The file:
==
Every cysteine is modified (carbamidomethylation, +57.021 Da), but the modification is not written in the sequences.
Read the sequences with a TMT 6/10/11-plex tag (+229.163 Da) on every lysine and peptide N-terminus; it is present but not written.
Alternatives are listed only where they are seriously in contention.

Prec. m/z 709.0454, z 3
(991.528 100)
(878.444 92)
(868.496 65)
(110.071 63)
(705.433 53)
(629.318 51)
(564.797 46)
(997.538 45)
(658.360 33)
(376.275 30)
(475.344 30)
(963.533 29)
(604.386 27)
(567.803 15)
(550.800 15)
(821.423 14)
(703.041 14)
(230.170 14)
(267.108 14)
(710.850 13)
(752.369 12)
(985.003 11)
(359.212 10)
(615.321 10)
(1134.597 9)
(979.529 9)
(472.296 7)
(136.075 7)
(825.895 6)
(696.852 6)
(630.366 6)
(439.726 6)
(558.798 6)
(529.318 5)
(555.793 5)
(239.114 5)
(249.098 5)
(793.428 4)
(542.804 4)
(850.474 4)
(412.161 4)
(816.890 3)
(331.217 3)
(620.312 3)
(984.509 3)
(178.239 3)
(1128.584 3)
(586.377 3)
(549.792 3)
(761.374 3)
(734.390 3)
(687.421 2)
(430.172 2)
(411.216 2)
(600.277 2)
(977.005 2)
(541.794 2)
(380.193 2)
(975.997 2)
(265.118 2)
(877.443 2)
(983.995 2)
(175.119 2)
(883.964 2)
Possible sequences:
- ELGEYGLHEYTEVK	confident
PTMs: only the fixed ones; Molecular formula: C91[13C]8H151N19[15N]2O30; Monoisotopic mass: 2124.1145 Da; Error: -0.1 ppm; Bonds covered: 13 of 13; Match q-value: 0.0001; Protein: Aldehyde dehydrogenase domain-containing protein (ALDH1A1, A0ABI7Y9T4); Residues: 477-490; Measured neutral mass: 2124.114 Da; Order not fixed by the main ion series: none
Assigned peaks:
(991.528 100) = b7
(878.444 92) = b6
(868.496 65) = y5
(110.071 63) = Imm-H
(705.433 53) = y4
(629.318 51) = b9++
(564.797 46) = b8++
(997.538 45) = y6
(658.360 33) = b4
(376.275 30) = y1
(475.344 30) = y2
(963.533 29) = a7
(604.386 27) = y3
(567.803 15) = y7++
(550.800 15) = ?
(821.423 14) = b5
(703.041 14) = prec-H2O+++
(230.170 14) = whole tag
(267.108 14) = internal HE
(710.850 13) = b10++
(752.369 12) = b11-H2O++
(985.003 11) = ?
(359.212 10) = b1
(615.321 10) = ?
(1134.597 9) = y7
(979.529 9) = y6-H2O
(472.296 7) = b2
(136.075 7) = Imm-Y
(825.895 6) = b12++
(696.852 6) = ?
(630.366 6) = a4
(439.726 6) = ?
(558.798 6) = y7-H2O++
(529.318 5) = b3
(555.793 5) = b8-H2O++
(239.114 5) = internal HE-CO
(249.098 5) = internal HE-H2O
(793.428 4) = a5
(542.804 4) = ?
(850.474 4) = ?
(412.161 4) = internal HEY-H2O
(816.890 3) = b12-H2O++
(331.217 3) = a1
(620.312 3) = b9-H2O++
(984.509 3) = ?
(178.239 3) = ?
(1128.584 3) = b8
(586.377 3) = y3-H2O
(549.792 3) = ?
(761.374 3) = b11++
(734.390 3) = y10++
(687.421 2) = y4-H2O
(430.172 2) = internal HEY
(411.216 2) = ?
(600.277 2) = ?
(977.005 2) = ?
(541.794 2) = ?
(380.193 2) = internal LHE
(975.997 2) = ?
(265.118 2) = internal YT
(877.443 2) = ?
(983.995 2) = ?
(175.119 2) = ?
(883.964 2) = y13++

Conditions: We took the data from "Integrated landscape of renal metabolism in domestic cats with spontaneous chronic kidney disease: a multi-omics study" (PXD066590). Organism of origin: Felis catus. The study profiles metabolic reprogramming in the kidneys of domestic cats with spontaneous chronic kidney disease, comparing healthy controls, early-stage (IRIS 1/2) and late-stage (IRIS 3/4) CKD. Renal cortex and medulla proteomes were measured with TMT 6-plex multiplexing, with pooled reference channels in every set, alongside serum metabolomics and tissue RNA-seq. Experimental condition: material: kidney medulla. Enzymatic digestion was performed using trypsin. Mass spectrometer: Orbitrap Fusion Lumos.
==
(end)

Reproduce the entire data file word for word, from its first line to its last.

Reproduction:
Every cysteine is modified (carbamidomethylation, +57.021 Da), but the modification is not written in the sequences.
Read the sequences with a TMT 6/10/11-plex tag (+229.163 Da) on every lysine and peptide N-terminus; it is present but not written.
Alternatives are listed only where they are seriously in contention.

Prec. m/z 709.0454, z 3
(991.528 100)
(878.444 92)
(868.496 65)
(110.071 63)
(705.433 53)
(629.318 51)
(564.797 46)
(997.538 45)
(658.360 33)
(376.275 30)
(475.344 30)
(963.533 29)
(604.386 27)
(567.803 15)
(550.800 15)
(821.423 14)
(703.041 14)
(230.170 14)
(267.108 14)
(710.850 13)
(752.369 12)
(985.003 11)
(359.212 10)
(615.321 10)
(1134.597 9)
(979.529 9)
(472.296 7)
(136.075 7)
(825.895 6)
(696.852 6)
(630.366 6)
(439.726 6)
(558.798 6)
(529.318 5)
(555.793 5)
(239.114 5)
(249.098 5)
(793.428 4)
(542.804 4)
(850.474 4)
(412.161 4)
(816.890 3)
(331.217 3)
(620.312 3)
(984.509 3)
(178.239 3)
(1128.584 3)
(586.377 3)
(549.792 3)
(761.374 3)
(734.390 3)
(687.421 2)
(430.172 2)
(411.216 2)
(600.277 2)
(977.005 2)
(541.794 2)
(380.193 2)
(975.997 2)
(265.118 2)
(877.443 2)
(983.995 2)
(175.119 2)
(883.964 2)
Possible sequences:
- ELGEYGLHEYTEVK	confident
PTMs: only the fixed ones; Molecular formula: C91[13C]8H151N19[15N]2O30; Monoisotopic mass: 2124.1145 Da; Error: -0.1 ppm; Bonds covered: 13 of 13; Match q-value: 0.0001; Protein: Aldehyde dehydrogenase domain-containing protein (ALDH1A1, A0ABI7Y9T4); Residues: 477-490; Measured neutral mass: 2124.114 Da; Order not fixed by the main ion series: none
Assigned peaks:
(991.528 100) = b7
(878.444 92) = b6
(868.496 65) = y5
(110.071 63) = Imm-H
(705.433 53) = y4
(629.318 51) = b9++
(564.797 46) = b8++
(997.538 45) = y6
(658.360 33) = b4
(376.275 30) = y1
(475.344 30) = y2
(963.533 29) = a7
(604.386 27) = y3
(567.803 15) = y7++
(550.800 15) = ?
(821.423 14) = b5
(703.041 14) = prec-H2O+++
(230.170 14) = whole tag
(267.108 14) = internal HE
(710.850 13) = b10++
(752.369 12) = b11-H2O++
(985.003 11) = ?
(359.212 10) = b1
(615.321 10) = ?
(1134.597 9) = y7
(979.529 9) = y6-H2O
(472.296 7) = b2
(136.075 7) = Imm-Y
(825.895 6) = b12++
(696.852 6) = ?
(630.366 6) = a4
(439.726 6) = ?
(558.798 6) = y7-H2O++
(529.318 5) = b3
(555.793 5) = b8-H2O++
(239.114 5) = internal HE-CO
(249.098 5) = internal HE-H2O
(793.428 4) = a5
(542.804 4) = ?
(850.474 4) = ?
(412.161 4) = internal HEY-H2O
(816.890 3) = b12-H2O++
(331.217 3) = a1
(620.312 3) = b9-H2O++
(984.509 3) = ?
(178.239 3) = ?
(1128.584 3) = b8
(586.377 3) = y3-H2O
(549.792 3) = ?
(761.374 3) = b11++
(734.390 3) = y10++
(687.421 2) = y4-H2O
(430.172 2) = internal HEY
(411.216 2) = ?
(600.277 2) = ?
(977.005 2) = ?
(541.794 2) = ?
(380.193 2) = internal LHE
(975.997 2) = ?
(265.118 2) = internal YT
(877.443 2) = ?
(983.995 2) = ?
(175.119 2) = ?
(883.964 2) = y13++

Conditions: We took the data from "Integrated landscape of renal metabolism in domestic cats with spontaneous chronic kidney disease: a multi-omics study" (PXD066590). Organism of origin: Felis catus. The study profiles metabolic reprogramming in the kidneys of domestic cats with spontaneous chronic kidney disease, comparing healthy controls, early-stage (IRIS 1/2) and late-stage (IRIS 3/4) CKD. Renal cortex and medulla proteomes were measured with TMT 6-plex multiplexing, with pooled reference channels in every set, alongside serum metabolomics and tissue RNA-seq. Experimental condition: material: kidney medulla. Enzymatic digestion was performed using trypsin. Mass spectrometer: Orbitrap Fusion Lumos.